Devon

Brian Hopkins, smuggler of child sex doll, given suspended sentence

Brian Hopkins Image copyright National Crime Agency
Image caption Police found 600 indecent images of children on Brian Hopkins' computer

A man who tried to smuggle a child-like sex doll into Britain has been given a suspended prison sentence.

Brian Hopkins, 40, was arrested in October after a Border Force officer at Heathrow Airport found the sex toy addressed to Hopkins' home in Plymouth.

Police then found 600 indecent images of children on Hopkins' computer in November, Plymouth Crown Court heard.

Hopkins has admitted eight charges and was given a 10 month jail sentence, suspended for two years.

Warning: This story contains a graphic image that some readers may find upsetting

Hopkins admitting trying to evade customs legislation regarding the importation of a "child sex doll, which was an indecent or obscene article".

In a landmark ruling in July a judge ruled that child sex dolls constituted obscene items.

Hopkins' 1.2m (3ft 9in) high sex doll was imported from Hong Kong.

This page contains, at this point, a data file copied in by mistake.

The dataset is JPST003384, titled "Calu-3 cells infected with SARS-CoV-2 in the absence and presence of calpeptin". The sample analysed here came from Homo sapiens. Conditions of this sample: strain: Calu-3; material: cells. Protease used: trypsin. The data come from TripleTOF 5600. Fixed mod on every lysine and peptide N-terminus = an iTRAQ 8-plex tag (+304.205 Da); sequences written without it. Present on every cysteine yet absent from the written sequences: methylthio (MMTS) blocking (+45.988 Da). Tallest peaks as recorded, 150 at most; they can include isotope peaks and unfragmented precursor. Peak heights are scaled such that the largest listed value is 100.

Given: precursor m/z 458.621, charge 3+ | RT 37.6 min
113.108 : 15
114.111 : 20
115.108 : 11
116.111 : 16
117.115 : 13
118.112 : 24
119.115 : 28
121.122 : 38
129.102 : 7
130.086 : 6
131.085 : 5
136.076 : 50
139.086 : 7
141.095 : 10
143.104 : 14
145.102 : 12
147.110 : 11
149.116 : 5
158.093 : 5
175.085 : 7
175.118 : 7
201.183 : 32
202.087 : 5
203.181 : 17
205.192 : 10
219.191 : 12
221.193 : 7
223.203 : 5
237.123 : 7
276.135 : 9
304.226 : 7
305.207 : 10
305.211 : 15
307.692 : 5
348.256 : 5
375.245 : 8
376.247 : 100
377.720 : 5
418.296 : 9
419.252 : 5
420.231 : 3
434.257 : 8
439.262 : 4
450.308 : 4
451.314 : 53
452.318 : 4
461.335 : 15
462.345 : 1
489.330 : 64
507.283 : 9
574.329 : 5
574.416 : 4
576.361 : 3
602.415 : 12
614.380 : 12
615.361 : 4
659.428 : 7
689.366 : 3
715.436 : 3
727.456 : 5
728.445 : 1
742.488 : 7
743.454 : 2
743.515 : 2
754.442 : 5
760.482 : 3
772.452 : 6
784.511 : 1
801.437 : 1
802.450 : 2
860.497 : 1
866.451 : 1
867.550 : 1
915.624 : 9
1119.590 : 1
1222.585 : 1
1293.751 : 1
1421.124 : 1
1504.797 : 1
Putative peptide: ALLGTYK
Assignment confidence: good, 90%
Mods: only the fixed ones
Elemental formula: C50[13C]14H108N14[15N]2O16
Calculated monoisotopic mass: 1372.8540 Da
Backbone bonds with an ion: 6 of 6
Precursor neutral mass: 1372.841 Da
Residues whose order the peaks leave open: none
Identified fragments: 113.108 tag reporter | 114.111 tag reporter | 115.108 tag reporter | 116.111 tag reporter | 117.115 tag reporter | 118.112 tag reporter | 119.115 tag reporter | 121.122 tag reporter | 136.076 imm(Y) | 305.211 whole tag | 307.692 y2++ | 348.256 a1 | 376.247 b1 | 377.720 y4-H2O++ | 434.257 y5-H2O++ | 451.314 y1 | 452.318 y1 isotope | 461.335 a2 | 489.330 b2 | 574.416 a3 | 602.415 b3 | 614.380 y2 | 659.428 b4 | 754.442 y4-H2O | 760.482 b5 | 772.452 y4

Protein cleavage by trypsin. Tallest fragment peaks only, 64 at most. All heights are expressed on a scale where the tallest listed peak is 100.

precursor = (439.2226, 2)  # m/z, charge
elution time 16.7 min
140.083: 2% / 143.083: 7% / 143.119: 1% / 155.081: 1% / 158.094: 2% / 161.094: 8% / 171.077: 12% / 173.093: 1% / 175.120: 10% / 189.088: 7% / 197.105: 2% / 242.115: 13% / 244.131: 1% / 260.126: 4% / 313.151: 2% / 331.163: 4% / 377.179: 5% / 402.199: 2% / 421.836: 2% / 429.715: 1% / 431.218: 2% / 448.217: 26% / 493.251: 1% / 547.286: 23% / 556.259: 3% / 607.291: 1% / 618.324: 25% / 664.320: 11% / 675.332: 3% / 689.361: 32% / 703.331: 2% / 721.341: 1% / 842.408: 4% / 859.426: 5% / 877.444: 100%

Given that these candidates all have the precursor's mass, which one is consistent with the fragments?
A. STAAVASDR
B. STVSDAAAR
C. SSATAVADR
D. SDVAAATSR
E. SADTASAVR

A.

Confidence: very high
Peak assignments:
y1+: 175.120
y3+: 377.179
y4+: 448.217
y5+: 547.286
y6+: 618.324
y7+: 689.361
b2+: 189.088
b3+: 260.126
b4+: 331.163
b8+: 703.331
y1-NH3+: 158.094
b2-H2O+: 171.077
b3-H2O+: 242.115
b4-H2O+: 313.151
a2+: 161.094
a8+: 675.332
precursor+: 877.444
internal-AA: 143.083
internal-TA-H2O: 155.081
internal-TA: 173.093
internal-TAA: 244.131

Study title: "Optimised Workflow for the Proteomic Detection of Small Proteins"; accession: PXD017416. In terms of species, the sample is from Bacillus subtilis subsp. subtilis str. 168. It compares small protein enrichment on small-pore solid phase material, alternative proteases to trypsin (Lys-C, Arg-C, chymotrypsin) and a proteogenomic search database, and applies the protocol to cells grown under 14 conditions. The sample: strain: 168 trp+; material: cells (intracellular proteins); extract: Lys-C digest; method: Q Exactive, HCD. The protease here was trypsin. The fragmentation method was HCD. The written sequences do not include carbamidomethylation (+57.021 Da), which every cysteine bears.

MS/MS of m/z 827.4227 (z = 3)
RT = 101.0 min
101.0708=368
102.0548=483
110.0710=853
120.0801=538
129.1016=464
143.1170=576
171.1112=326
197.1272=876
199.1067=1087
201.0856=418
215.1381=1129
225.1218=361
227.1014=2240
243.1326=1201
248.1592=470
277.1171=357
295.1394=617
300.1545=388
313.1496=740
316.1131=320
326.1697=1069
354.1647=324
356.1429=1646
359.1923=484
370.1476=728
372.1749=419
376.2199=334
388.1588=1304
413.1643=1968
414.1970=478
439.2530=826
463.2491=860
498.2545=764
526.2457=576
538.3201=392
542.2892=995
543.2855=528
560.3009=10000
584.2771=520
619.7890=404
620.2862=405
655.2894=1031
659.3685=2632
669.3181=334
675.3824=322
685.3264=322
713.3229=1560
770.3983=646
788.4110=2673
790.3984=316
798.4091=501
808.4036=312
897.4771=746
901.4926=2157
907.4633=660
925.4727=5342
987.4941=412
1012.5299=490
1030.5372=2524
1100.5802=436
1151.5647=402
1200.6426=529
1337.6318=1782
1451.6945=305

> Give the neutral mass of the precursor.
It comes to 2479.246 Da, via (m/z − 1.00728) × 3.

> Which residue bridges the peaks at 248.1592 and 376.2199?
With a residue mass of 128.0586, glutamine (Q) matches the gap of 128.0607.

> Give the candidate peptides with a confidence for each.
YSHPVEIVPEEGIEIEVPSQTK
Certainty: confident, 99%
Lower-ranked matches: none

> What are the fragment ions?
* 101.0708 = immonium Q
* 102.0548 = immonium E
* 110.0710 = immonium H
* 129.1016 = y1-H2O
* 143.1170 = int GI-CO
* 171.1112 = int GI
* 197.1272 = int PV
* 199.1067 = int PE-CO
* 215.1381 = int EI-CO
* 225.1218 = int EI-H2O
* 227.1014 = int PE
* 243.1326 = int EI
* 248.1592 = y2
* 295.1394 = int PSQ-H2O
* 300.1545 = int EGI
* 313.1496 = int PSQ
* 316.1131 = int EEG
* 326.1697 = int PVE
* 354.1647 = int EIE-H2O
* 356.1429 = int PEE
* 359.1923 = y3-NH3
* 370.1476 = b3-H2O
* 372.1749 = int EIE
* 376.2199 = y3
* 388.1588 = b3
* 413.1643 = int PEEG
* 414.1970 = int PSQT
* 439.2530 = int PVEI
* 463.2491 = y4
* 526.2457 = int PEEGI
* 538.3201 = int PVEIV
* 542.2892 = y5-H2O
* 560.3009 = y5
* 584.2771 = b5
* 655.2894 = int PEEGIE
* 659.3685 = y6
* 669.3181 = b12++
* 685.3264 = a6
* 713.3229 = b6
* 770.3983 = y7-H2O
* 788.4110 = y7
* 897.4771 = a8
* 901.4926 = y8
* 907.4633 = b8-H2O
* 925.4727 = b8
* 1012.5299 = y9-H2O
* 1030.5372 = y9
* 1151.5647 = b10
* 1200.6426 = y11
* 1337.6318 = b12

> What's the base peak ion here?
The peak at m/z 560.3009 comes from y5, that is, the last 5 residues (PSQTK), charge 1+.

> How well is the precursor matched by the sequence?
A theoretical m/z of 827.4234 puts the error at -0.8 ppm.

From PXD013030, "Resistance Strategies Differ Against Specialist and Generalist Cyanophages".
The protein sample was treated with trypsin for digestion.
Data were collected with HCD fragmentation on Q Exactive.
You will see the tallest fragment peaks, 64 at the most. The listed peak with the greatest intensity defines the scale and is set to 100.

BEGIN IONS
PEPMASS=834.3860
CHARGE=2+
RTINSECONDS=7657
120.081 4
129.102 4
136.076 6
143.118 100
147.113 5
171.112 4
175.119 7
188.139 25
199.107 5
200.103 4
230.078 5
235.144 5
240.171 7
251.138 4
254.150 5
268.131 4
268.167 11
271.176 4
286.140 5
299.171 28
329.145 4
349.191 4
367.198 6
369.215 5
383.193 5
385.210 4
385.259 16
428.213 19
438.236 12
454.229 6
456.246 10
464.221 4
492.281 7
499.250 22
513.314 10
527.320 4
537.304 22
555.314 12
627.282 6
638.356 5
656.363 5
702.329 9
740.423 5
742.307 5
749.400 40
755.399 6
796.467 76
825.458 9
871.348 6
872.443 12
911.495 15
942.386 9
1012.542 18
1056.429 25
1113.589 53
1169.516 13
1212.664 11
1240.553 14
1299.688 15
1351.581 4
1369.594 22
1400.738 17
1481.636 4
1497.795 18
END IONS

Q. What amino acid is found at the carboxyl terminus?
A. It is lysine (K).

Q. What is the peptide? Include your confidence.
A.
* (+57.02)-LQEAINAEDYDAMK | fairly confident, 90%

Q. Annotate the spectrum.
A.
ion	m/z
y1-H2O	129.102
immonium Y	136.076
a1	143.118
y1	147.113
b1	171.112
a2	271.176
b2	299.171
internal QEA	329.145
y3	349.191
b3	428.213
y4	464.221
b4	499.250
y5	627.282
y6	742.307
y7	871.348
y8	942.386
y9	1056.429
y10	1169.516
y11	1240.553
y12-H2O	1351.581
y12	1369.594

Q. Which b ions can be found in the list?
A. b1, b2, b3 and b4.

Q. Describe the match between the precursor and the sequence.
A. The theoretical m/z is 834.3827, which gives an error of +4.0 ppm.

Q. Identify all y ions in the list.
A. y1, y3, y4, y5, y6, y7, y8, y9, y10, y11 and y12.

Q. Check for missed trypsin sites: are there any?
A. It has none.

He also admitted three offences of possessing extreme pornographic images and four of making indecent child images.

Almost half of the indecent images found were Category A - the "most severe", the court heard.

Image copyright NCA
Image caption The National Crime Agency has released a pixellated image of the doll that Hopkins imported

Judge Paul Darlow said that it was a "very sad fact of life and a dark reflection on our community" that child sex dolls were "becoming part of the paraphernalia of child abuse".

Hazel Stewart, senior officer with the National Crime Agency that investigated the case, said importation of child sex dolls was a "relatively new phenomenon" and they "are a real flag of a sexual interest in children".

"We are working hard with our partners in Border Force to stop them entering the country and then investigating and prosecuting the importers."

Image caption The judge said there was a "low risk" of Hopkins, pictured above, offending against children

Border Force senior manager Julian Doughty said the case was "one of several" where officers' vigilance "has successfully led to the uncovering of offenders with a criminal interest in children".

Ali Rafati, defending, said Hopkins had "very little experience of sexual contact" in his life and had "never acted remotely inappropriately to children".

Judge Darlow said there was a "low risk" of Hopkins offending against children.

He ordered Hopkins to attend a rehabilitation course and barred him from working with young children for life.

Hopkins was also ordered to pay £425 costs.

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